Letters to The Editor, Week of Sept. 27, 2018

‘Peopleway guinea pigs’

To The Editor:

Re “L work already hell, East Side residents tell agency officials” (news article, Sept. 20):

Now, in addition to all the flaws we have cited in the city’s plan for the L train shutdown, and despite the sensible alternatives we have promoted, we see that the city is also putting us at risk for grave illness or perhaps even death. Our local politicians say they will “hold them accountable,” but I am not sure what that means, or if anyone has the stomach to do it.

It is shocking to hear Byford and Trottenberg claim they will look into the health and safety issues in response to specific complaints. As the “experts” they claim to be, shouldn’t all these dangers have been anticipated and factored into their planning? Doesn’t it give pause that they claim they will first look into it now? They clearly do not know or do not care what they are doing, as they zealously pursue their social agenda to promote Transportation Alternatives’ long-touted 14th St. Peopleway plan at the expense of us all being treated as guinea pigs!

It wasn’t until 2016 that former E.P.A. Administrator Christine Todd Whitman admitted they all lied when they told an unsuspecting public that it was safe to go back to their homes around Ground Zero only weeks after 9/11. Has anyone been held accountable for the resulting serious health issues and loss of life? None that I am aware of!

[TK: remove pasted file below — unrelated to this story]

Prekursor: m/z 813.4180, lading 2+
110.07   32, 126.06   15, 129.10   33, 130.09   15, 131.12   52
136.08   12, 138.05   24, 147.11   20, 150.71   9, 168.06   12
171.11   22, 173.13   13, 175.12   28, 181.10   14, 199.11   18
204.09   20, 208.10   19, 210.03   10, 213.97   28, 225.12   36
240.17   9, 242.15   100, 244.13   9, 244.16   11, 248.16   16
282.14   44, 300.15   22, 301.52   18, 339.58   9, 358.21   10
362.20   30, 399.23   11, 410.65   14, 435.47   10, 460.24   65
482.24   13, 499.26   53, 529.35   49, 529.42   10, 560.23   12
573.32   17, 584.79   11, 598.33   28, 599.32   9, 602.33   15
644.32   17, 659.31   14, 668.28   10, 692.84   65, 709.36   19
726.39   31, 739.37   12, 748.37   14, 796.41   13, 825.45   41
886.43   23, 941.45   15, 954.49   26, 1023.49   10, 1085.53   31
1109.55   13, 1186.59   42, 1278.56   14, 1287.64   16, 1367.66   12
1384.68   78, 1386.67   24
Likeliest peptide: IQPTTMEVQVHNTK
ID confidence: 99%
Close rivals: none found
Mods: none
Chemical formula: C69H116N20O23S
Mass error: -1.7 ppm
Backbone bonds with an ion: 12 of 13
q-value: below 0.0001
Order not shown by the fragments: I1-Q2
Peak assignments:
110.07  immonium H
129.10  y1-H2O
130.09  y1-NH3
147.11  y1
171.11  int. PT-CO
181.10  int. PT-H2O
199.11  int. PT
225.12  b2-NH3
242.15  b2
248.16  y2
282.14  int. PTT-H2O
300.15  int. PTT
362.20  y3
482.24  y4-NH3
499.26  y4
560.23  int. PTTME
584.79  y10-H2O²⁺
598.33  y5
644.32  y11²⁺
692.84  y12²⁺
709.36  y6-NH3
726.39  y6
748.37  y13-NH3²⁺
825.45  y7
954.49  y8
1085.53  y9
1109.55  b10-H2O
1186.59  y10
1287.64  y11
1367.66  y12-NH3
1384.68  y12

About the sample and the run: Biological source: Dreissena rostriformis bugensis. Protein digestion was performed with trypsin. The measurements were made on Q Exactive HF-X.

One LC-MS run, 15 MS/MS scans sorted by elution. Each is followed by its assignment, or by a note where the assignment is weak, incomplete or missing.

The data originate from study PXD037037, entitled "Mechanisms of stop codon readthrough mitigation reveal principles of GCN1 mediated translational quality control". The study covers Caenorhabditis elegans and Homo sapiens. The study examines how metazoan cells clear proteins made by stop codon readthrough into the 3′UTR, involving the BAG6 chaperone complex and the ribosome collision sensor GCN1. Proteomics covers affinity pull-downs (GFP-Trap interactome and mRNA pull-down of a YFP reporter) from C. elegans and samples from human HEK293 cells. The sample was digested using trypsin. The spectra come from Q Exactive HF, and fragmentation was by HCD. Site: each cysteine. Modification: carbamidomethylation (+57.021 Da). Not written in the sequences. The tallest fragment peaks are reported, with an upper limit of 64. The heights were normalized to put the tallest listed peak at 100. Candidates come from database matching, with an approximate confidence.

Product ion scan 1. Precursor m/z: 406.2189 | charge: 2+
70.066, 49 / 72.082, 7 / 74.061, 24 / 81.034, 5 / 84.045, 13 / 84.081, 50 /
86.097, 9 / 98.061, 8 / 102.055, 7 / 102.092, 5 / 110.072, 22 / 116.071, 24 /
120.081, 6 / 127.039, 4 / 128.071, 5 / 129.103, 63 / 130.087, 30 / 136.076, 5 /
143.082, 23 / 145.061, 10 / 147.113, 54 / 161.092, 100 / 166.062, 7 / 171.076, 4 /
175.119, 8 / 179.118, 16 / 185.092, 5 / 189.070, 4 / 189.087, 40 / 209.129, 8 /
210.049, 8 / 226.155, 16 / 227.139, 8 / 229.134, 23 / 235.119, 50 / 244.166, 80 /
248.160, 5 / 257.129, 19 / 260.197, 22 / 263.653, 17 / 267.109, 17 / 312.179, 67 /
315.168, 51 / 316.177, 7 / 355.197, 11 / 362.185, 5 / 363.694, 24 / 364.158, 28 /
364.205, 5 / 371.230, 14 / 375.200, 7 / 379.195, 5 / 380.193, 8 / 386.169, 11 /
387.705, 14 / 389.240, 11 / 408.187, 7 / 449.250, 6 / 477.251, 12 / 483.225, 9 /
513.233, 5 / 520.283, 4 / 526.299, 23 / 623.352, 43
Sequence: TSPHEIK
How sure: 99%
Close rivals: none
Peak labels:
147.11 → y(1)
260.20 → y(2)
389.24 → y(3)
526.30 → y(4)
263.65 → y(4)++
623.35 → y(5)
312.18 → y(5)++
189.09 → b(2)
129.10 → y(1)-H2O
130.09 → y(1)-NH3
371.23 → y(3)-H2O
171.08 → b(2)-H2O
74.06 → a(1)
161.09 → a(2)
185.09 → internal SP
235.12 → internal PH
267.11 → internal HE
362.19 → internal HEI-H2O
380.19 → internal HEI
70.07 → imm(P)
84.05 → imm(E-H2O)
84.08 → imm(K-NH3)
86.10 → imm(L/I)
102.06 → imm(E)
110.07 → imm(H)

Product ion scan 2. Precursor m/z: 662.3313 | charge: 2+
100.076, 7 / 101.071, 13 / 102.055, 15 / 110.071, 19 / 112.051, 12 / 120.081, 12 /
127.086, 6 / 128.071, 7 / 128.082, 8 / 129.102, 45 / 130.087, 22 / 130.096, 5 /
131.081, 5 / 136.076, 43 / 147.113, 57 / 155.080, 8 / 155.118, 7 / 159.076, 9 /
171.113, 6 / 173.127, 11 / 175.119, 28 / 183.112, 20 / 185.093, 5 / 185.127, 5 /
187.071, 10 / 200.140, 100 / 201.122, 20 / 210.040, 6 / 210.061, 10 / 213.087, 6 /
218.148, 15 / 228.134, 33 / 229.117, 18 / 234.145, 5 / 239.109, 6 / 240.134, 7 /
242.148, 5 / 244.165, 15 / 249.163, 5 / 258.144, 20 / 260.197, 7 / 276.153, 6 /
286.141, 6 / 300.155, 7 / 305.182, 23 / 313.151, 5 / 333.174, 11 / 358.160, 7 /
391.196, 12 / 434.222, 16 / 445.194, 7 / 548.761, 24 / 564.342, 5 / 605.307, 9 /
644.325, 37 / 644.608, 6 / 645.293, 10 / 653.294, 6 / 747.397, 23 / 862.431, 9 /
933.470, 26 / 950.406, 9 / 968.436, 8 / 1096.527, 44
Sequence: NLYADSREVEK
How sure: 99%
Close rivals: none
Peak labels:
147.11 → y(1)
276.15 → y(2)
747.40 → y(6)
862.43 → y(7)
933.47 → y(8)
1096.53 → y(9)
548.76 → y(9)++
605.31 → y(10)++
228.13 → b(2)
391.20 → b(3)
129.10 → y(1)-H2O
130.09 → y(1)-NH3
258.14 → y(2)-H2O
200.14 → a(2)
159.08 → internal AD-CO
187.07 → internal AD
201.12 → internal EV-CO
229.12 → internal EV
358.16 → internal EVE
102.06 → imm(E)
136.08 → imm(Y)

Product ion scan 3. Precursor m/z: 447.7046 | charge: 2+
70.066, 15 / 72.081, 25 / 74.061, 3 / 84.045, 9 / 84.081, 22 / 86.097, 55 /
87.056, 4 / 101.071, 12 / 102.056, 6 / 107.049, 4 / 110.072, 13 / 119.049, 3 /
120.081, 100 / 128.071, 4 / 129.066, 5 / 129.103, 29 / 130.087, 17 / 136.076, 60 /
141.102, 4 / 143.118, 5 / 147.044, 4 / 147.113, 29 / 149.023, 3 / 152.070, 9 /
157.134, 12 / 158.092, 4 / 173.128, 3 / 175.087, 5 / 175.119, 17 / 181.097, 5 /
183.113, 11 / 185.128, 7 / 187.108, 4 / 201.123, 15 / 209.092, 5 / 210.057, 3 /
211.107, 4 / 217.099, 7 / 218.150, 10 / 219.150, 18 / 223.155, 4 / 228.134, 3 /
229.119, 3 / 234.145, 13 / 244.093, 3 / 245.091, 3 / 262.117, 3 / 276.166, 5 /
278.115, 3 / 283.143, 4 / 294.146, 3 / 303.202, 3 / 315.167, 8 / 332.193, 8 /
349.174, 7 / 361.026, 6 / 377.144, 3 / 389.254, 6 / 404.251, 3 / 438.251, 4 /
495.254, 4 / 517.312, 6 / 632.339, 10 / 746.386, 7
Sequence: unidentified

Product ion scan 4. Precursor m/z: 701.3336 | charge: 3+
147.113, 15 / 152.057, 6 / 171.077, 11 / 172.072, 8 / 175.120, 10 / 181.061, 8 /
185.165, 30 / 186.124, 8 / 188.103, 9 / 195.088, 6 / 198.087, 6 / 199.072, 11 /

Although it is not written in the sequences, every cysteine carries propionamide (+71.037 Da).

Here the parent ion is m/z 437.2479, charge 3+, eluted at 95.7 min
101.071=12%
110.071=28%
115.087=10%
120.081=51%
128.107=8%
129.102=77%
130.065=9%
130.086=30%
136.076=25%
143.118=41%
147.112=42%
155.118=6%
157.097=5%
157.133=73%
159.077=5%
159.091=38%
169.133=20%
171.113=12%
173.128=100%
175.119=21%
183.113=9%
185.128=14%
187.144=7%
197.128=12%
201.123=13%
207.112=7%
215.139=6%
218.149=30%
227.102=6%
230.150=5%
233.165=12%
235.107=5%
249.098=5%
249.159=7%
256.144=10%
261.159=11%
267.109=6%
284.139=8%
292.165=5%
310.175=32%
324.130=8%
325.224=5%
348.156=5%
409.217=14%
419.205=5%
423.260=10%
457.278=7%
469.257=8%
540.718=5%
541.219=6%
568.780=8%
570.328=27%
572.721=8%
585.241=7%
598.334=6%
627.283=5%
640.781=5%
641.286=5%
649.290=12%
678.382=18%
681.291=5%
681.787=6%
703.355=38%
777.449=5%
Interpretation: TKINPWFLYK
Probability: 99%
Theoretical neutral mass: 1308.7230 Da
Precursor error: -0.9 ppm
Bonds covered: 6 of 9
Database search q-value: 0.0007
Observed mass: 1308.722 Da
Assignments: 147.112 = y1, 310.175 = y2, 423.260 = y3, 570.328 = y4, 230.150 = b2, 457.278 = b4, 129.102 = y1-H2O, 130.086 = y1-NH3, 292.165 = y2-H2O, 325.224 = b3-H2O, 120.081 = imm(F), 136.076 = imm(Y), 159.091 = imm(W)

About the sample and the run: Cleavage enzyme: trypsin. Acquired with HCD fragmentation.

The assertion that people exiting subways at Sixth Ave. and 14th St. would need extended sidewalks to make it back to Union Square is just another absurdity. Since when is that a destination spot for hordes of people a day, and who in their right mind would go there if it wasn’t necessary?

There are some obvious and safe solutions.

First, temporarily relocate vendors off of 14th St. and around the corner onto the avenues.

Second, do not expand the sidewalks for an illusory pedestrian demand based on voodoo assumptions.

Third, keep four lanes of traffic on 14th St. to allow maximum flexibility for east/west transportation demands; not only for buses but for ambulances, fire trucks, sanitation pickup, deliveries and people needing access to their homes and businesses.

Also, cyclists represent a minuscule portion of the commuting public and even less of the electorate. Who among us believes bicycles can replace the work of cars and that our citizenry is able enough to embrace them in meaningful numbers? The microscopic minority cannot be allowed to ride roughshod over the vast majority.

Simply, 12th and 13th Sts. are too narrow and too congested to accommodate a last-minute homage to Transportation Alternatives by adding bikeways unrelated to the needs of the L train “alternative service plan” for a speculative number of potential users.

David R. Marcus
Marcus is a founder and steering committee member, 14th Street Coalition

 

Cuomo’s win, in context

To The Editor:

Governor Andrew Cuomo shouldn’t be proud of his 2018 Democratic Party primary win. Out of 5,621,822 registered active potential Democrats, only 978,138 voted for him, while 512,585 voted for Cynthia Nixon and 4,134,685 who voted for None of the Above by staying home.